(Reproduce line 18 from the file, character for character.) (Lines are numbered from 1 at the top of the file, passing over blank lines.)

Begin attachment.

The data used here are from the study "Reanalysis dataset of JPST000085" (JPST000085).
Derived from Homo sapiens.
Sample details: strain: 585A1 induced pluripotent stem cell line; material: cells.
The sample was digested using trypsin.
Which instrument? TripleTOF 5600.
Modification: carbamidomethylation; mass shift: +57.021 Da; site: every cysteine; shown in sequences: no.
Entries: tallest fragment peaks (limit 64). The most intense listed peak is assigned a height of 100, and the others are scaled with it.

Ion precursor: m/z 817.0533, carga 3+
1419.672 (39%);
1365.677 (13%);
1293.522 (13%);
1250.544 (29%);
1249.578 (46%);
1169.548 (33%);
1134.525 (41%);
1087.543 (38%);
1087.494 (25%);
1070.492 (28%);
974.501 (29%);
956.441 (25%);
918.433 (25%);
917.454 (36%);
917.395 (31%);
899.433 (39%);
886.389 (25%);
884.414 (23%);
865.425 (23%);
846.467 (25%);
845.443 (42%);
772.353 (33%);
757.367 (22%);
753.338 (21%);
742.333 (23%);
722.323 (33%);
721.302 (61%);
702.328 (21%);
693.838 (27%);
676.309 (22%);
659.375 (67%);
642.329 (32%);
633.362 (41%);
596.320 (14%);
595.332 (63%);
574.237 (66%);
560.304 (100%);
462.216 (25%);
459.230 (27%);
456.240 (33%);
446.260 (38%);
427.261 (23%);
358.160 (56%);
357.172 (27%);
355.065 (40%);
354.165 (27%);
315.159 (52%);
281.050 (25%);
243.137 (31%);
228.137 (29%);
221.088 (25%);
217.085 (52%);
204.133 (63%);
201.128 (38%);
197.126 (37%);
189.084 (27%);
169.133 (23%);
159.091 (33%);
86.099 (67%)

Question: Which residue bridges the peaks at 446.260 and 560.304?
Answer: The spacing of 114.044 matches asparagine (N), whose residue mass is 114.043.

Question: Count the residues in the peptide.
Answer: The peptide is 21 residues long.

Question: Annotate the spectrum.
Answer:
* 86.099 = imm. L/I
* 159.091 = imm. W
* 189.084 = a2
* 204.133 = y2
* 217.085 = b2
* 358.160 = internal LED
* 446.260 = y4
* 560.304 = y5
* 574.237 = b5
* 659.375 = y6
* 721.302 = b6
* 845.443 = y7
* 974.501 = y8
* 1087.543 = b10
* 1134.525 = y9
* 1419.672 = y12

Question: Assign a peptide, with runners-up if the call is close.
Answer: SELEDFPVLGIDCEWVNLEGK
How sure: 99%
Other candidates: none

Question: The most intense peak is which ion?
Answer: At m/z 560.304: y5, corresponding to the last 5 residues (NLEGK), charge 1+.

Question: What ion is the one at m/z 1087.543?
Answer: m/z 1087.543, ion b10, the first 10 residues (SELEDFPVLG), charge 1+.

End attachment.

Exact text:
1070.492 (28%);